Insurance specialist Kennedys is the latest in line of large English firms conducting raids north of the border over the last year-and-half, sealing a merger with Scotland’s Simpson & Marwick after over a year of negotiations.
The 220-partner firm will be initially be known as Kennedys worldwide and Kennedys Simpson & Marwick in Scotland and is the most significant Anglo-Scottish tie-up since McGrigors was acquired by Pinsent Masons in May 2012.
Both firms have been in talks for around 18 months and Simpson & Marwick managing partner Peter Andersen said the merger was ‘a natural progression from the firms’ collaboration over a number of years’. It follows a similar move made by Kennedys’ international insurance rival DAC Beachcroft through its tie-up with Scottish insurance litigation firm Andersens, which went live in September 2012.
However, the union with Simpson & Marwick, which has offices in Aberdeen, Edinburgh, Glasgow, Dundee, Newcastle, North Berwick and London, should raise Kennedys’ revenues considerably. Senior partner Nick Thomas said that the combined firm would have projected revenues of £160m for the current financial year – the firm is looking at up to 21% growth on top of the £117m it posted for 2012/13, while Simpson & Marwick should add around £25m to the top line. Another £12-15m will come through the addition of aviation boutique Gates & Partners, which merged with Kennedys in June.
‘Peter Anderson and I have known each other for years and when probably 18 months ago we were both thinking about whether it was time to have a UK-wide service available to our clients, then it was natural we would speak to each other,’ said Thomas.
The union is not a full merger – there will be two separate LLPs to ensure the Scots side of the business continues to be regulated by the Scottish Bar with the English portion regulated by the Solicitors Regulation Authority (SRA).
‘We would have gone for a full merger, with fully merged balance sheets, etc, but we had to work out ways of satisfying the Scottish regulatory authorities because they won’t allow legal executives and the like to be partners in law firms,’ said Thomas. ‘We will have two separate LLPS but there will be mechanics whereby we can say to ourselves it is one partnership, one firm and not in any way competing with each other.’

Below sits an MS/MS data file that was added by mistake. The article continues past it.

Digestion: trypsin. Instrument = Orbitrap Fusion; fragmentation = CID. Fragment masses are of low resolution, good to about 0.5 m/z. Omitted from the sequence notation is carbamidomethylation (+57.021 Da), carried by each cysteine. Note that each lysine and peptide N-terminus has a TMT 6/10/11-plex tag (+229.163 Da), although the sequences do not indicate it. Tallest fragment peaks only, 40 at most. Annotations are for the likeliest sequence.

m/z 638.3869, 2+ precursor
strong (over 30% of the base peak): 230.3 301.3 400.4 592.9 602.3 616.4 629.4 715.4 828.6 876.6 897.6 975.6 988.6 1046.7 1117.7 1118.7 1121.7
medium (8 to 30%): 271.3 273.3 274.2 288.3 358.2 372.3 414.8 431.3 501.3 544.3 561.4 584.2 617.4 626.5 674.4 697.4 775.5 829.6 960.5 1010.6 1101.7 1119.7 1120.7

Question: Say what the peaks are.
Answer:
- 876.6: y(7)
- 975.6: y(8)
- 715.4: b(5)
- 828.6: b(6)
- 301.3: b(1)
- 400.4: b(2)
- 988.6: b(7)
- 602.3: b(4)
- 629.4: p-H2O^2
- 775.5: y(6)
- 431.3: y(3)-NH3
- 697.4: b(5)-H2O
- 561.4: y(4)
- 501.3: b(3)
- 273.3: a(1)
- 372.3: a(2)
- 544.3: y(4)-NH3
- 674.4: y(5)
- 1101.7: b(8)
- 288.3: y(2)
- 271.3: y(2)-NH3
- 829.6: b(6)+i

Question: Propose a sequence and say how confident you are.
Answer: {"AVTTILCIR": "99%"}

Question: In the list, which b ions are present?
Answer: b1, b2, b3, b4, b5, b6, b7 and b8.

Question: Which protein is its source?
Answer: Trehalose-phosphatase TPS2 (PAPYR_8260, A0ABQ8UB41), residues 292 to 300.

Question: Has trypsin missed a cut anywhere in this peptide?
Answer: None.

The move by Kennedys comes from an increasing desire from large insurance clients for law firms to offer a seamless service both north and south of the border – a similar motivation cited by DAC Beachcroft behind its move into Scotland last year. However, the Scottish legal market also delivers considerable cost benefits to international firms, something that Ashurst has looked to take advantage of through its ‘northshoring’ move into Glasgow in June. Insurance clients are notoriously cost-conscious and this will have encouraged the expansion of their main legal advisers into lower cost centres.
‘It helps the English firms as well as the Scottish firms to say they can provide clients with a one-stop service, a consistency of service,’ said Thomas. ‘If any insurance company is going to say “I want someone to deal with my motor claims north and south of the border” – it’s always been two different firms who by definition are going to compete a little, whereas here we will be able to deliver services to the client all with the same IT bases, which is hugely important these days when it comes to delivering the legal product.’
Simpson & Marwick becomes the latest Scottish firm to effectively disappear into a larger English counterpart, although it does so from a position of relative strength – it is ranked in the first tier of The Legal 500 for defendant personal injury, professional indemnity and health & safety. Scottish law firms have continued to struggle generally, particularly at the top-end of the market with Dundas & Wilson and Maclay Murray & Spens both recording significant drops in both turnover and profits for 2013. In contrast, two firms focused exclusively on advising leading Scottish clients – Brodies and Burness Paull– continue to show impressive growth.
However Maclays’ chief executive Chris Smylie remains committed to the firm’s UK-wide strategy long-term, arguing that space in the Scottish market is finite.
‘When we started our strategic review in 2012, it was for us a process of redefinition as well as a drive for focus,’ he said. ‘With around a third of our revenue coming from our London office, we consider ourselves a UK national cross-border practice, not a Scots firm with a London office as we are still regarded in some quarters. It is this reputation that we want to build and focus on. While it has worked well for the likes of Brodies and Burness Paull to maintain a Scotland-focused practice, that wouldn’t be the right thing for our clients or our business. So whilst Scotland will remain a core market for us we wouldn’t be looking to increase significantly the relative proportion of our business there.’
For Kennedys, its long-running expansion mode looks set to continue. In addition to the Gates & Partners merger, Kennedys launched in both Ireland and Portugal in 2011, merging with Dublin-based associate firm O’Hare, O’Connor, Walshe in June and associate office Almeida & Athayde in March respectively. It also launched a presence in Brazil through an association with local firm Torres Marcellino & Associados. With insurance clients insisting on better-value delivery from firm, further consolidation is inevitable.
‘There is going to be more growth by merger in our market place and we keep our eyes open for other people who look like us and who will fit in and add to what we already offer to our clients,’ said Thomas.